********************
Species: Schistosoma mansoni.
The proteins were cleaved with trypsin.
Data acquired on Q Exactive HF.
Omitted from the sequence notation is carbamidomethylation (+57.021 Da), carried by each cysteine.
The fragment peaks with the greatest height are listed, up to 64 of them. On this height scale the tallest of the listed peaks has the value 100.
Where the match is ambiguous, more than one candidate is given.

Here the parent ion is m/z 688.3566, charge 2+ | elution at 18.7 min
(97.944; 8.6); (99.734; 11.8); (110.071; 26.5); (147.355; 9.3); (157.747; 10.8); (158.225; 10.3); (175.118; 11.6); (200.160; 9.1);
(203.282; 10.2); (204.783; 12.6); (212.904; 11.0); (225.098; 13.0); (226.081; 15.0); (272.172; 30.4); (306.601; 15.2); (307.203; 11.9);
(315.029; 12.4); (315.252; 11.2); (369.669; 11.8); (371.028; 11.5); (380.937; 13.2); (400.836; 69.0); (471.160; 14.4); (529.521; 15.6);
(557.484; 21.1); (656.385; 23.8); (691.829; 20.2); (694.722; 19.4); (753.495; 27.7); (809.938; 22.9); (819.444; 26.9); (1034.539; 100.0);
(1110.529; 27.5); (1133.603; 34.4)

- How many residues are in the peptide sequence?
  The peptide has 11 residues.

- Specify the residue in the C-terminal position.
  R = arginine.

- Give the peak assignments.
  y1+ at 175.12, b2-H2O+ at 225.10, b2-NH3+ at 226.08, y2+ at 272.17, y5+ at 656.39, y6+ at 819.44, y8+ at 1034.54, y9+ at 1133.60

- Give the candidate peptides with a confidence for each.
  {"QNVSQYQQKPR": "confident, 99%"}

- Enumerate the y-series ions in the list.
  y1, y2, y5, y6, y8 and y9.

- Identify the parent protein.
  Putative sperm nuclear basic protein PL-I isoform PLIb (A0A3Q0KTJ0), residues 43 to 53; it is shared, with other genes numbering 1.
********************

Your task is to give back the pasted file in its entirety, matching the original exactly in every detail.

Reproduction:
Species: Schistosoma mansoni.
The proteins were cleaved with trypsin.
Data acquired on Q Exactive HF.
Omitted from the sequence notation is carbamidomethylation (+57.021 Da), carried by each cysteine.
The fragment peaks with the greatest height are listed, up to 64 of them. On this height scale the tallest of the listed peaks has the value 100.
Where the match is ambiguous, more than one candidate is given.

Here the parent ion is m/z 688.3566, charge 2+ | elution at 18.7 min
(97.944; 8.6); (99.734; 11.8); (110.071; 26.5); (147.355; 9.3); (157.747; 10.8); (158.225; 10.3); (175.118; 11.6); (200.160; 9.1);
(203.282; 10.2); (204.783; 12.6); (212.904; 11.0); (225.098; 13.0); (226.081; 15.0); (272.172; 30.4); (306.601; 15.2); (307.203; 11.9);
(315.029; 12.4); (315.252; 11.2); (369.669; 11.8); (371.028; 11.5); (380.937; 13.2); (400.836; 69.0); (471.160; 14.4); (529.521; 15.6);
(557.484; 21.1); (656.385; 23.8); (691.829; 20.2); (694.722; 19.4); (753.495; 27.7); (809.938; 22.9); (819.444; 26.9); (1034.539; 100.0);
(1110.529; 27.5); (1133.603; 34.4)

- How many residues are in the peptide sequence?
  The peptide has 11 residues.

- Specify the residue in the C-terminal position.
  R = arginine.

- Give the peak assignments.
  y1+ at 175.12, b2-H2O+ at 225.10, b2-NH3+ at 226.08, y2+ at 272.17, y5+ at 656.39, y6+ at 819.44, y8+ at 1034.54, y9+ at 1133.60

- Give the candidate peptides with a confidence for each.
  {"QNVSQYQQKPR": "confident, 99%"}

- Enumerate the y-series ions in the list.
  y1, y2, y5, y6, y8 and y9.

- Identify the parent protein.
  Putative sperm nuclear basic protein PL-I isoform PLIb (A0A3Q0KTJ0), residues 43 to 53; it is shared, with other genes numbering 1.